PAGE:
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The Wall Street Journal: Havana Syndrome reportedly afflicts families linked to the U.S. Embassy in Colombia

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At least five American families connected to the bustling U.S. Embassy in Colombia have been afflicted with the mysterious neurological ailment known as Havana Syndrome, in the latest attack against American diplomatic installations, people familiar with the matter said.

In emails to embassy personnel, sent by Ambassador Philip Goldberg and others and reviewed by the Wall Street Journal, the State Department vowed to address the issue “seriously, with objectivity and with sensitivity,” as they work to determine the scope of the afflictions in one of the U.S.’s most important diplomatic outposts.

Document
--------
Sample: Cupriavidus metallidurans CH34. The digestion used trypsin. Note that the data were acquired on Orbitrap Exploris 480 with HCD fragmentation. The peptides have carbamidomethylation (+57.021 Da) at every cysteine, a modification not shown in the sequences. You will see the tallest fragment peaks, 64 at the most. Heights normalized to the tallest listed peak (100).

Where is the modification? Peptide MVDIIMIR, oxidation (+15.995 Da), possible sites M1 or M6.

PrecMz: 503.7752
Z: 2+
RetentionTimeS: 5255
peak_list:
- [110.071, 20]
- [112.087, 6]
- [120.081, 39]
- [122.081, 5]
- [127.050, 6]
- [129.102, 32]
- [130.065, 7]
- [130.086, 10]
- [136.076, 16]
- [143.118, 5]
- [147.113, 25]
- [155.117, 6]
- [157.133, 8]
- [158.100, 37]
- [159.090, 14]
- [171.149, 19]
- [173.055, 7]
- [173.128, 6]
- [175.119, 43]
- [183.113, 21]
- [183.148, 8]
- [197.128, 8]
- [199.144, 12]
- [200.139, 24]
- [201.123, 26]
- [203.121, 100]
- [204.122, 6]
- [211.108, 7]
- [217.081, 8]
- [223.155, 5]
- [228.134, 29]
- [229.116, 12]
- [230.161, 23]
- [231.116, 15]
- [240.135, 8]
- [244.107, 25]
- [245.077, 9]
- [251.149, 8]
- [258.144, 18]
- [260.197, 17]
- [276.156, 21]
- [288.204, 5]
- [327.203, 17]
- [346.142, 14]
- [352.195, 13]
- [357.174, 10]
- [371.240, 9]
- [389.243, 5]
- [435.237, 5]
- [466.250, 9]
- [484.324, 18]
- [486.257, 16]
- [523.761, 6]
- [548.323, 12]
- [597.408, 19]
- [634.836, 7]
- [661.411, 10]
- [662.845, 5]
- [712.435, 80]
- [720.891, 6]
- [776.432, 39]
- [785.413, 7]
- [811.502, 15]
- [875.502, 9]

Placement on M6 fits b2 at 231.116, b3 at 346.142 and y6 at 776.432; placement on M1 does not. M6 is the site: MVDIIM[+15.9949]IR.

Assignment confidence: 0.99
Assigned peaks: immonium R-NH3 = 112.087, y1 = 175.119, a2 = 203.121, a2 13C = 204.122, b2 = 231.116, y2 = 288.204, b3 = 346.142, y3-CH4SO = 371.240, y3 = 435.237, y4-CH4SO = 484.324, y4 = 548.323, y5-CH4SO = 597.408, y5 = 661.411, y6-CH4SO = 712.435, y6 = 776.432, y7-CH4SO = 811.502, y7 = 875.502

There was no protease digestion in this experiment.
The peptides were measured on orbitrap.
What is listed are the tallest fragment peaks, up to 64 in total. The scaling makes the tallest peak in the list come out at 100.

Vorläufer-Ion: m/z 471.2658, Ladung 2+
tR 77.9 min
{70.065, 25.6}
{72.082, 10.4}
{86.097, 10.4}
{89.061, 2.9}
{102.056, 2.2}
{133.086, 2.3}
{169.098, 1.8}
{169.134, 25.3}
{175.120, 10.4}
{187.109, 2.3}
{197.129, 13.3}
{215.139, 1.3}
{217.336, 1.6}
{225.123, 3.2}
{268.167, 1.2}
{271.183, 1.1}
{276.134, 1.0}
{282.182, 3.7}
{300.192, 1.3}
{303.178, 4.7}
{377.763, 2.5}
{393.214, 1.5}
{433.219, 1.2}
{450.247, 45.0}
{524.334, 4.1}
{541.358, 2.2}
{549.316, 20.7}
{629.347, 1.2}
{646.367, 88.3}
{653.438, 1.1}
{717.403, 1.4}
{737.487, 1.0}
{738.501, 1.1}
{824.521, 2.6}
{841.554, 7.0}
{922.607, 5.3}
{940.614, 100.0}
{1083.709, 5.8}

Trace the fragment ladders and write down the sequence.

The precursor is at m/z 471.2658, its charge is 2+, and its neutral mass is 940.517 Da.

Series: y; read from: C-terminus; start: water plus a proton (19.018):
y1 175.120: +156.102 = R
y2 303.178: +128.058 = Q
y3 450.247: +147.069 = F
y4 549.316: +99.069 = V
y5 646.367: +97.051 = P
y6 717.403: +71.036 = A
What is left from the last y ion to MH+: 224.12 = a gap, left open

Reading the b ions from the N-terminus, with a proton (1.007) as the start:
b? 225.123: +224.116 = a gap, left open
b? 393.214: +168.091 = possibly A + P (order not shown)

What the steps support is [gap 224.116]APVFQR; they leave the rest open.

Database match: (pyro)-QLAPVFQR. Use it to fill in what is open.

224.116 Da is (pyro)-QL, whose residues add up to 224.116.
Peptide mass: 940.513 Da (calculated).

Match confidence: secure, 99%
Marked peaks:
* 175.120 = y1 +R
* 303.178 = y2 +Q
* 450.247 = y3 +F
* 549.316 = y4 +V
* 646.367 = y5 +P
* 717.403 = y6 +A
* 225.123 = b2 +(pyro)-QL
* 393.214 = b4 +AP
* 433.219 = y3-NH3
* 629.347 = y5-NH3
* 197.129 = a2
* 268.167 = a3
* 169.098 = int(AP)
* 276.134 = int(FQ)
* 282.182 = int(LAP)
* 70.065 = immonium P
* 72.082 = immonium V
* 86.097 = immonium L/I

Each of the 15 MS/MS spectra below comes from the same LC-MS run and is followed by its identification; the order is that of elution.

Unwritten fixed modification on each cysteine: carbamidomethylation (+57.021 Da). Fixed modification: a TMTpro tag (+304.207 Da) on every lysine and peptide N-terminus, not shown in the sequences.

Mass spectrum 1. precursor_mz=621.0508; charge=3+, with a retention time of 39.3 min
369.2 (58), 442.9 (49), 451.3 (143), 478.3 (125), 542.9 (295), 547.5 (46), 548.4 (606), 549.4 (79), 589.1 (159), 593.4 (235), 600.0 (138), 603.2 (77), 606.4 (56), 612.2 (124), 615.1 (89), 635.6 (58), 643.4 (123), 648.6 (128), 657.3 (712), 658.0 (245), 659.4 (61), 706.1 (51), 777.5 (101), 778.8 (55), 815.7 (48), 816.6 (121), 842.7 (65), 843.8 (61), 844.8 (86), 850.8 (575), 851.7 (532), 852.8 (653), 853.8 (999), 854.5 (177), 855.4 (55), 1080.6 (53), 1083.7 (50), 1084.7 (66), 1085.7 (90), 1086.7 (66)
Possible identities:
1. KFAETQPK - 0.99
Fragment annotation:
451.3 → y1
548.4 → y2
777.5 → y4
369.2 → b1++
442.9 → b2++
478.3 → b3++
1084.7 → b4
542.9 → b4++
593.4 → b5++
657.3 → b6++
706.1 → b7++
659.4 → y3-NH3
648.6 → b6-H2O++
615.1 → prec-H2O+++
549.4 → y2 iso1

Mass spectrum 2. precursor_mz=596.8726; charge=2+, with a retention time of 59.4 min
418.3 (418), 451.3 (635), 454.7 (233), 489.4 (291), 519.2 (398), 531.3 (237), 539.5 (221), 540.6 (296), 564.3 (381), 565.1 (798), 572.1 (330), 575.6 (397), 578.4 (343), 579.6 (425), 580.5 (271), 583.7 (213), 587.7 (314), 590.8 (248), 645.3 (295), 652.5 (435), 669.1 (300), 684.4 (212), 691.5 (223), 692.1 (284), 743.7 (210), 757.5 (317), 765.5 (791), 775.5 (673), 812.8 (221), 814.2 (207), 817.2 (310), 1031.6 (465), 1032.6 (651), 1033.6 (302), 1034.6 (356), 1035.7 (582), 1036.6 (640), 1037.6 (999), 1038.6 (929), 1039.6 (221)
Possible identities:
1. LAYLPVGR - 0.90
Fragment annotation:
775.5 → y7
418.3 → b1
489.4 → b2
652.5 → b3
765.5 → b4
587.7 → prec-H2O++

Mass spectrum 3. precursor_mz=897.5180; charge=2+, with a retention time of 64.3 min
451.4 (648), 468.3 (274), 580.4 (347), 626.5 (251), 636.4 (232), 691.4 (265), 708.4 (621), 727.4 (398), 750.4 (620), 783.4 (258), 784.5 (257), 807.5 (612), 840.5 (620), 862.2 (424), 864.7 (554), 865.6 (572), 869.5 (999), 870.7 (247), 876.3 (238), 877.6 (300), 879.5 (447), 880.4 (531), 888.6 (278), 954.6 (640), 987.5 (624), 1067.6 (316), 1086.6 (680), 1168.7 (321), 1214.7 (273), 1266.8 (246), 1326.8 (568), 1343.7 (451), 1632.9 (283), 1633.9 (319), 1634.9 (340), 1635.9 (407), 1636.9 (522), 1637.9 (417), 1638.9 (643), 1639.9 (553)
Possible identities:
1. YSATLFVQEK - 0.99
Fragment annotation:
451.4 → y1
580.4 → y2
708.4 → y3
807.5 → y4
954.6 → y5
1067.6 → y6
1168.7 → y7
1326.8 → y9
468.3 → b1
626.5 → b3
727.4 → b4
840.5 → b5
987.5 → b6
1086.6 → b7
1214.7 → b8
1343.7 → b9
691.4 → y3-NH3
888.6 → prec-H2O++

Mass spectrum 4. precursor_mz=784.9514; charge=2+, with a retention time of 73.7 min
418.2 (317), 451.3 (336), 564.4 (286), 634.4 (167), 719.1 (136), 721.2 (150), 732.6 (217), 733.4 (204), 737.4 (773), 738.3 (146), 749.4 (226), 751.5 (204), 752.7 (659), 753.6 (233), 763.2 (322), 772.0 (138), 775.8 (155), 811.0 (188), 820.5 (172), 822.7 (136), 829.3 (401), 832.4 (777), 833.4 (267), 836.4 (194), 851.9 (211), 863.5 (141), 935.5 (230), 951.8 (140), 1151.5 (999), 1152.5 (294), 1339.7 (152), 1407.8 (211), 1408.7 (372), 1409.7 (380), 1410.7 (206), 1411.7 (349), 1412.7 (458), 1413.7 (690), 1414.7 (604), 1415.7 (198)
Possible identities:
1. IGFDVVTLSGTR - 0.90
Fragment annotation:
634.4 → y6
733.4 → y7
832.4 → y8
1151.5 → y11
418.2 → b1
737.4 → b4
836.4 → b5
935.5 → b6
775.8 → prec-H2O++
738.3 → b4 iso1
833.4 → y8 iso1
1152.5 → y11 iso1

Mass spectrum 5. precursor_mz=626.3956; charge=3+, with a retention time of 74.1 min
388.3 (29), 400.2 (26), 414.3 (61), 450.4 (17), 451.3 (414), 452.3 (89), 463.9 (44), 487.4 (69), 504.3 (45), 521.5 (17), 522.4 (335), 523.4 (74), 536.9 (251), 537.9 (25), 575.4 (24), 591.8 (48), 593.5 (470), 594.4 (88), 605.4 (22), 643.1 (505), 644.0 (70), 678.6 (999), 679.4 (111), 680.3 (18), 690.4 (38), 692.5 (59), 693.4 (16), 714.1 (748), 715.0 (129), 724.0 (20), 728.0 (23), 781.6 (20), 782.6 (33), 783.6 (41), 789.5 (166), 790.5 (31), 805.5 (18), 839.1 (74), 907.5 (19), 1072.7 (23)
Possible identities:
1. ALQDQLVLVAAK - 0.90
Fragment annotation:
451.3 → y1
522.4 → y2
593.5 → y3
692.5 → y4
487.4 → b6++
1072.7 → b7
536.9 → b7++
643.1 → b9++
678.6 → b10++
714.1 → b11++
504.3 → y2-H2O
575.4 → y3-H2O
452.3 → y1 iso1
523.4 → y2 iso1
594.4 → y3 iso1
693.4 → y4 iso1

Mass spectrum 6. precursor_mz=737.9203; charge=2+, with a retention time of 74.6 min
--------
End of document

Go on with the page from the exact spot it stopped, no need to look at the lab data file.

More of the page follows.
The sprawling embassy, one of the largest the U.S. operates in the world, is a target-rich installation of intelligence agents and anti-narcotics operatives, in addition to the usual complement of aid and development workers and diplomats.

The developments come days before Secretary of State Antony Blinken is expected to visit.

Embassy staff were initially alerted to “an unexplained health incident” via email in mid-September. A later email, dated Oct. 1, informed embassy personnel that the regional security office was investigating “additional Anomalous Health Incidents,” the U.S. government’s term for the illness.

An expanded version of this report appears at WSJ.com.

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